• NY Vehicle and Traffic Law Section 507-a which requires mandatory drug testing for for-hire vehicle motor carriers in accordance with 49 CFR 382

  • When an employee’s actions [presumably while impaired on the job] would cause the employer to be in violation of federal law or the loss of a federal contract or federal funding.
Employers in the state can enact or enforce policies pertaining to cannabis in the workplace. Employers can prohibit the use of cannabis at the workplace or during work hours but cannot prohibit employees on leave from using cannabis or prohibit employees from using cannabis while off-duty and not at the worksite.

For an employer to act based on impairment at work, the employee must manifest specific articulable symptoms of impairment that decrease or lessen job performance [i.e., reasonable suspicion] or interfere with the employer’s obligation to provide a safe and healthy workplace [i.e., post-accident]. However, an employer cannot use a positive drug test result for marijuana as the basis for their determination that an employee was/is impaired by cannabis.



Arizona passed HB 2159 requiring drug and alcohol testing for school bus drivers.

Iowa passed HF 283 which creates the criminal offense of defrauding a drug or alcohol test.

Louisiana passed two bills, HB 221 and HB 637, that require applicants for the transfer, issuance, renewal, or upgrade of a commercial driver’s license to be checked in the Federal Motor Carrier Safety Administration’s (FMCSA) Drug and Alcohol Clearinghouse.

Mississippi passed SB 2569, which prohibits the sale of urine for purposes of defrauding chemical test.

New Hampshire, via SB 34, prohibited the manufacture, sale, distribution, marketing, or possession of synthetic urine or urine additives. Additionally prohibited are attempts to defeat a drug or alcohol test by using synthetic urine or urine additives.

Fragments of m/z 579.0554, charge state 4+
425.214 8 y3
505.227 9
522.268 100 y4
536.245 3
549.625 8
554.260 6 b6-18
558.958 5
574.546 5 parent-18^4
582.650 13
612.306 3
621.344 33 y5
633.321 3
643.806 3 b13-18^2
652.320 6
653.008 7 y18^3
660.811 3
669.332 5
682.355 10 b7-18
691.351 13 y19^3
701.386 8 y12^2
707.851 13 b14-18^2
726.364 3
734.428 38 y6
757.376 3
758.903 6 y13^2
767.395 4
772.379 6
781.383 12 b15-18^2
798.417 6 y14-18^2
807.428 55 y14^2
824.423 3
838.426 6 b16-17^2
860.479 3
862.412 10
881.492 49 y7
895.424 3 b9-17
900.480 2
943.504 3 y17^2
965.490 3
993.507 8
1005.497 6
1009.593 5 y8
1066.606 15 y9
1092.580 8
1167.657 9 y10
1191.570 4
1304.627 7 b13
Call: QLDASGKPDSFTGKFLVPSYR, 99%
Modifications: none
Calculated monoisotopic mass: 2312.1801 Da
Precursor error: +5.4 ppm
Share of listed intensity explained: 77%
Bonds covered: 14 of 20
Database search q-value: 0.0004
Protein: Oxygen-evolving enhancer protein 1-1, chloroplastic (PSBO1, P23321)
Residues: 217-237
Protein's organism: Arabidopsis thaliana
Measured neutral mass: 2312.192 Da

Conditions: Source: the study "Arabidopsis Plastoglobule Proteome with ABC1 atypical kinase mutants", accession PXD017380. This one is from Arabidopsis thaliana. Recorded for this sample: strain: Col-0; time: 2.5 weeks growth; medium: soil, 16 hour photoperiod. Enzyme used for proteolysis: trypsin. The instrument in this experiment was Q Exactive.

New Jersey passed SB 3256, which reclassifies psilocybin possession as a “disorderly persons offense.”

What to Expect in 2022

As with other recent years, it is likely that recreational and medicinal cannabis will lead the way in terms of bills introduced and passed in 2022. Expect to see more bills that:

  • Legalize marijuana for medical and/or recreational use,
  • Expand the rights of marijuana users and specifically limit or prohibit any actions on the part of employers that could be considered discriminatory toward marijuana users, including adverse employment action based on a positive marijuana test without a provable connection to impairment on the job,
  • Clarification that marijuana laws do allow employers to prohibit marijuana use during work hours and employees from being at work while under the drug’s influence, and
  • More New York-style restrictions on pre- and post-hire testing for marijuana.
  • Hopefully, we will also see the release of the highly anticipated Department of Transportation (DOT) mandatory guidelines for oral fluid testing.

    Employers should continue to monitor laws closely – a change in law in a state where you operate likely necessitates a full review of your company’s drug testing policy.